Betacoronavirus , Coronavirus Infections/epidemiology , Hematologic Neoplasms/epidemiology , Pandemics , Pneumonia, Viral/epidemiology , Adult , Aged , Aged, 80 and over , COVID-19 , Comorbidity , Coronavirus Infections/drug therapy , Female , Follow-Up Studies , Hematologic Neoplasms/therapy , Humans , Inpatients , Italy/epidemiology , Leukemia/epidemiology , Leukemia/therapy , Lymphoma, Non-Hodgkin/epidemiology , Lymphoma, Non-Hodgkin/therapy , Male , Middle Aged , Myeloproliferative Disorders/epidemiology , Myeloproliferative Disorders/therapy , Neoplasms, Plasma Cell/epidemiology , Neoplasms, Plasma Cell/therapy , Retrospective Studies , Risk Factors , SARS-CoV-2 , Young Adult
9.
Cancer Discov ; 2020 Jul 31.
Article in English | MEDLINE | ID: covidwho-690968

ABSTRACT

The SARS-Cov-2 pandemic significantly impacted on oncology practice across the globe. There is uncertainty as to the contribution of patients' demographics and oncological features on severity and mortality from Covid-19 and little guidance as to the role of anti-cancer and anti-Covid-19 therapy in this population. In a multi-center study of 890 cancer patients with confirmed Covid-19 we demonstrated a worsening gradient of mortality from breast cancer to haematological malignancies and showed that male gender, older age, and number of co-morbidities identifies a subset of patients with significantly worse mortality rates from Covid-19. Provision of chemotherapy, targeted therapy and immunotherapy did not worsen mortality. Exposure to antimalarials was associated with improved mortality rates independent of baseline prognostic factors. This study highlights the clinical utility of demographic factors for individualized risk-stratification of patients and support further research into emerging anti-Covid-19 therapeutics in SARS-Cov-2 infected cancer patients.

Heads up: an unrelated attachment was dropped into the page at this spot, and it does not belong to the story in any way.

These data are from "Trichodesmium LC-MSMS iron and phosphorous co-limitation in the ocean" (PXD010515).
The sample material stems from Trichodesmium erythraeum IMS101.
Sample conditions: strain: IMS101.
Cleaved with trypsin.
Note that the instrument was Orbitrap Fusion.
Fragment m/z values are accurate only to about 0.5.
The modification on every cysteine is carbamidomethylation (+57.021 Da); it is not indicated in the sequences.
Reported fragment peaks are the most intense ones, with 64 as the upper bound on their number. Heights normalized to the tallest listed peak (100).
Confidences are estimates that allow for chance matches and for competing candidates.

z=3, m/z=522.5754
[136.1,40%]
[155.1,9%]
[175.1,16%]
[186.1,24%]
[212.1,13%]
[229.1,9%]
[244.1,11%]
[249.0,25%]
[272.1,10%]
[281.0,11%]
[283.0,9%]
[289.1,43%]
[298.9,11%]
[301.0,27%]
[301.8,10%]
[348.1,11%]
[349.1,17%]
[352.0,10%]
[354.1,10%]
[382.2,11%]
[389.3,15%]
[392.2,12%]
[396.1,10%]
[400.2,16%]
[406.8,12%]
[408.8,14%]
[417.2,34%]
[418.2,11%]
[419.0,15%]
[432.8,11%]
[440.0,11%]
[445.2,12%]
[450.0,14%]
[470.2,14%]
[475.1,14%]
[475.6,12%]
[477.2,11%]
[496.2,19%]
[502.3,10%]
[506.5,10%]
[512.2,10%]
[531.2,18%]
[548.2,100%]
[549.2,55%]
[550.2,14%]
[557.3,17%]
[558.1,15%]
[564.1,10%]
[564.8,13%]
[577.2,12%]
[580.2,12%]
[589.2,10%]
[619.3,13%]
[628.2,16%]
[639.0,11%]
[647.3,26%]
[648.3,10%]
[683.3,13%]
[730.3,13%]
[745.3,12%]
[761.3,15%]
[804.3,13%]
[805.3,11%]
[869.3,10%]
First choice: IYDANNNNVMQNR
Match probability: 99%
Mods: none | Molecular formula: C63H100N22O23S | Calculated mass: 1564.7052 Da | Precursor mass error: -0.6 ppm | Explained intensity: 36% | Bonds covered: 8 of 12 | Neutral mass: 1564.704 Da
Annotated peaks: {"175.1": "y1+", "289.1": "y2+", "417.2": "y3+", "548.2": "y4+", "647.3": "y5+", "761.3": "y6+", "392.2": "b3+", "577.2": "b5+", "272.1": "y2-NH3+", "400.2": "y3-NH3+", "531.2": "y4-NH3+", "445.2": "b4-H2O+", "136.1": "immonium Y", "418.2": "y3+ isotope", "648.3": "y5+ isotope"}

10.
Cancers (Basel) ; 12(7)2020 Jul 08.
Article in English | MEDLINE | ID: covidwho-639970

ABSTRACT

We describe the outcomes in cancer patients during the initial outbreak of the COVID-19 in Europe from the retrospective, multi-center observational OnCovid study. We identified 204 cancer patients from eight centers in the United Kingdom, Italy, and Spain aged > 18 (mean = 69) and diagnosed with COVID-19 between February 26th and April 1st, 2020. A total of 127 (62%) were male, 184 (91%) had a diagnosis of solid malignancy, and 103 (51%) had non-metastatic disease. A total of 161 (79%) had > 1 co-morbidity. A total of 141 (69%) patients had > 1 COVID-19 complication. A total of 36 (19%) were escalated to high-dependency or intensive care. A total of 59 (29%) died, 53 (26%) were discharged, and 92 (45%) were in-hospital survivors. Mortality was higher in patients aged > 65 (36% versus 16%), in those with > 2 co-morbidities (40% versus 18%) and developing > 1 complication from COVID-19 (38% versus 4%, p = 0.004). Multi-variable analyses confirmed age > 65 and > 2 co-morbidities to predict for patient mortality independent of tumor stage, active malignancy, or anticancer therapy. During the early outbreak of SARS-CoV-2 infection in Europe co-morbid burden and advancing age predicted for adverse disease course in cancer patients. The ongoing OnCovid study will allow us to compare risks and outcomes in cancer patients between the initial and later stages of the COVID-19 pandemic.